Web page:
It may be hard to find amid all the politics, but there’s still lawpsyc news out there, and here’s a quick rundown:
First, remember all of the dead bodies found on that Long Island beach months ago? At first, local authorities were saying that a single serial killer was responsible. I was the first analyst (as far as I know) to say on national television (to Nancy Grace) that I disagreed — i.e. that I thought there was actually more than one killer. Nancy wasn’t buying it that night, but within a few days, the authorities and most major media outlets had adopted the multiple-killer theory. Then last week, some media outlets reported that some investigators working on the case are back to a single-killer theory. I’m not — too many differences in the demographics of the victims, too many apparent “m.o.” (modus operandi) differences in the disposal of the bodies, etc. That’s my story, and I’m sticking to it.
Next, remember the “Craigslist Killer” (the medical student who made arrangements to meet women in hotel rooms then beat and robbed them, killing one, then committed suicide awaiting trial)? Well, it looks like there are now “Craigslist Killers” (plural). Two Ohio men, one age 16 and the other a rural ranch owner, age 52, are suspected of using a Craigslist advertisement for ranch hands to lure, not women but men, to the ranch, where they were murdered (after what kinds of torture we don’t yet know). One would-be victim got away and called authorities, and now both suspected murderers are in custody. The older/younger murder duo is actually not a new phenomenon — remember the “Beltway Snipers” who terrorized the Washington, D.C. region a decade ago, and more recently, the two disgusting excuses for human beings that invaded a Connecticut home, sexually assaulted the mother and at least one daughter, and then set the home on fire, killing three (the father escaped). In the Connecticut case, both defendants received the death penalty, but in the other two cases, the younger defendant received more lenient treatment (the younger “Beltway Sniper” got life in prison while the older was executed, and the younger defendant in this latest “Craigslist” case has been charged as a juvenile when he could’ve been charged as an adult along with the older defendant). If you’re a regular reader or viewer, you already know this, but I don’t accept the notion that younger automatically means less culpable, so while my mind remains open until I hear all the evidence, I’m skeptical that this Ohio 16-year-old has been properly charged. This one will drag out, so stay tuned!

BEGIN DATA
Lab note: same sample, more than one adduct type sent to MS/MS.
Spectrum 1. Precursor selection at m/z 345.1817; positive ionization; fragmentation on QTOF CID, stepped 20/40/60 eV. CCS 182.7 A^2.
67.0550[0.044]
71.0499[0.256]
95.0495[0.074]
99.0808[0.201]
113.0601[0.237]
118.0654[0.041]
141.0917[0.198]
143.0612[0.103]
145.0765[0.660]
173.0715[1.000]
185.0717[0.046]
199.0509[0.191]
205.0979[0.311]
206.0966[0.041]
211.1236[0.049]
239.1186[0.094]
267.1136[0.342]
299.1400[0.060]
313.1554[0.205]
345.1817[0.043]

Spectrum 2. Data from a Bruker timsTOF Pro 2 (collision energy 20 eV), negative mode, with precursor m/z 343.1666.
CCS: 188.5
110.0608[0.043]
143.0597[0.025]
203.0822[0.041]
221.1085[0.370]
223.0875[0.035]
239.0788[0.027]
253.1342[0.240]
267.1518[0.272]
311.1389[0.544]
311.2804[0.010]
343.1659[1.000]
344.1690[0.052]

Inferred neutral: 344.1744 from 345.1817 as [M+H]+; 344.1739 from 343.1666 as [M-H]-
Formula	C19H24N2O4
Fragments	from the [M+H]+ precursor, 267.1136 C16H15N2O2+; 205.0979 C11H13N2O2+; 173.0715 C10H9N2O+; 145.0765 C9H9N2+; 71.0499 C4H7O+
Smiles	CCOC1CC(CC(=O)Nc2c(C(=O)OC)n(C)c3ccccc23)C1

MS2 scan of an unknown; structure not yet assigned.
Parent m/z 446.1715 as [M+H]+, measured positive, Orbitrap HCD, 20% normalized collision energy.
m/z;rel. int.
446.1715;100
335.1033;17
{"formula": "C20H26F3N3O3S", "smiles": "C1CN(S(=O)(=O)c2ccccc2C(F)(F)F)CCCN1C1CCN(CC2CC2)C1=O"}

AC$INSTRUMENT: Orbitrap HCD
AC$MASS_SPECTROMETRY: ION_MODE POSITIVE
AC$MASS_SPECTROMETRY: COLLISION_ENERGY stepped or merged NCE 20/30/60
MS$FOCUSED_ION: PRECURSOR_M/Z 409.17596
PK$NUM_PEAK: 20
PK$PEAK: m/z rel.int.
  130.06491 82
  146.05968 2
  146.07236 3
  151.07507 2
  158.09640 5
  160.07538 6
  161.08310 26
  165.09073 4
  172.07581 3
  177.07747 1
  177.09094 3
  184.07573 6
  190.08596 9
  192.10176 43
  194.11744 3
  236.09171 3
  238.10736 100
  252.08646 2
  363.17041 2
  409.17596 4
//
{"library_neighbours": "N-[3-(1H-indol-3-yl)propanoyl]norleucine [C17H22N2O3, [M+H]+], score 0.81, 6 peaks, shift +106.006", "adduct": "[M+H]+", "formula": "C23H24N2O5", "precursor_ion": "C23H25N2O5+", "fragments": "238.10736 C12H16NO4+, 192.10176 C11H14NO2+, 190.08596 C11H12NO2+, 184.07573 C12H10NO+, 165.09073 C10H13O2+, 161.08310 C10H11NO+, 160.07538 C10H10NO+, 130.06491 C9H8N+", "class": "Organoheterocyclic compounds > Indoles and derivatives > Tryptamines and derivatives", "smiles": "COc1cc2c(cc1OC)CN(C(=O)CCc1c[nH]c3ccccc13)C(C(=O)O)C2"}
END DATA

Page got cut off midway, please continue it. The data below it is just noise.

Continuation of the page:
Next up, country singer Mindy McCready kidnapped her son from her mother, the son’s legal guardian, took the child out of the state (of Florida), and tried to evade authorities as they searched for her (McCready) and the boy. It didn’t work. The authorities caught up with McCready hiding out in a closet with the boy in Arkansas. Unbelievably, McCready apparently is not in custody at this hour. This kind of thing goes on far too often in custody disputes, and it’s kidnapping, period. McCready, who has had chronic substance-abuse problems and is now reportedly pregnant with twins — both of whom, if she’s using drugs, she’s already abusing in my opinion — said she had to do it because the grandmother/guardian is abusive, but there’s apparently no evidence of that. And the boy’s father? Well he’s obviously not the boy’s guardian either, so that lets you know — surprise, surprise — pretty much all you need to know about the guy McCready picked (not much help for the kid there — hope the grandmother stays healthy!). Oh, and the boy’s name, for those keeping track along with me…Zander.